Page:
Fun With Fictional Town Names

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Hello! Winnie Griggs here. I’m buried in revisions that really need to get turned in tomorrow, so I hope you’ll forgive me for revisiting an old post today. This is actually the first post I ever did here on Petticoats & Pistols, back in March of 2009. Back then I was a guest poster, not a bona fide Filly and was quite green at the art of blogging. But everyone, both Fillies and commenters alike, were so warm and welcoming that I was overjoyed to later be invited to come on as a regular.

And since I’m reusing an old post, I’ll freshen it up a bit with a giveaway.  See details below!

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I have always been fascinated by colorful and quirky small town names.

I grew up in South Louisiana so I was familiar with town names such as Westwego, Cut Off,  Dutchtown, Raceland, Crown Point, Head of Island, French Settlement and Grosse Tete (French for Big Head).

For someone who already had storytelling in her blood, these names really sparked my imagination.  I spent many childhood hours making up stories about how all these towns got their curious names.  Westwego – was it named by some settlers from back east who travelled great distances and decided this was far enough?  Or was it merely a stopping point for folks headed even farther west?   And who in the world would name their town Big Head?  At some point I learned Dutchtown was actually settled by German immigrants and was originally called Deutschtown, but the name evolved over the years into what it is today.  Another fascinating story-sparker!

When I went to college I moved further north while still remaining in Louisiana and encountered a whole new map of town names to puzzle over.  There I encountered towns with names like Bunkie, Dry Prong, Flatwoods, Powhatten and Breezy Hill.  Again, I couldn’t stop myself from wondering about the circumstances and people who settled these places.

Then I married my college sweetheart, my own prince charming.  He swept me away to his home town, a place I was delighted to discover was called Plain Dealing.

Today, whenever I start a new book, finding the right name for my town (always fictional) is just as important to me as finding the right names for my hero and heroine.  There is always a story in my mind about how the town name came to be, though that rarely makes it to the pages of the book.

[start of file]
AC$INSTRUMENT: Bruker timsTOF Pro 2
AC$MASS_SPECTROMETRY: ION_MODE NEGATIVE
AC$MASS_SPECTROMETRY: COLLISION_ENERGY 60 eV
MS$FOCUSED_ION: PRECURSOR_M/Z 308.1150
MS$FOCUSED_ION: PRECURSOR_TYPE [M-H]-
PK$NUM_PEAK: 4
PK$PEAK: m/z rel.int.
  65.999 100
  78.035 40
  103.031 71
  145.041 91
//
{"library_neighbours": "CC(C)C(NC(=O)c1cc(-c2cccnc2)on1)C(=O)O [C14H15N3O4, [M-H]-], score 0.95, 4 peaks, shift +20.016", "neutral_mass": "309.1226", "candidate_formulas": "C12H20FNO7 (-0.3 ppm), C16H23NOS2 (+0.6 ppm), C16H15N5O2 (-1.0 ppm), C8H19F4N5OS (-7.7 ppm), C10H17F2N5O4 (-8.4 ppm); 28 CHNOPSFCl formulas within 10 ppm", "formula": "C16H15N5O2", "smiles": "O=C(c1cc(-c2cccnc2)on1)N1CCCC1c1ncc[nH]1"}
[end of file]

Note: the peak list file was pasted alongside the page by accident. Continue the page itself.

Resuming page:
My first book, WHAT MATTERS MOST, was set in the Texas town of Far Enough.  The town name was based on my childhood musing over the real town of Westwego.  I pictured a small group of settlers travelling through the area and the womenfolk getting tired of the whole thing and telling their menfolk they’d travelled ‘Far Enough’ and were ready to settle down NOW!

For my second book, SOMETHING MORE, the heroine arrives on the scene at a stage relay station called Whistling Oak.  The name came about when I pictured a giant oak with a hole formed by two trunks that had not quite fused together.  As the stagecoach driver explains it to the heroine, “See that ol’ oak tree over yonder with the hole in the middle?  That’s what gave this place its name.  Big wind blows through just right and you can hear the whistling for near a mile.”

whistling-oak

Large flocks of small blackbirds winter near my home.  Hundreds of them will land in fields or trees in the area.  If something comes along to spook them, they all fly up at once, like a scattering of pepper on the wind.  That was the inspiration for Pepper Cloud, MO,  the town my third book, WHATEVER IT TAKES, takes place in.

pepper-cloud

My fourth book, A WILL OF HR OWN, is set in a town called Clover Ridge, VA, a somewhat more mundane town name than I normally go for.  But I wanted something that was indicative of lushness and serenity.  Besides, the story doesn’t tarry there for long.  A good one third of the book actually takes place aboard a ship.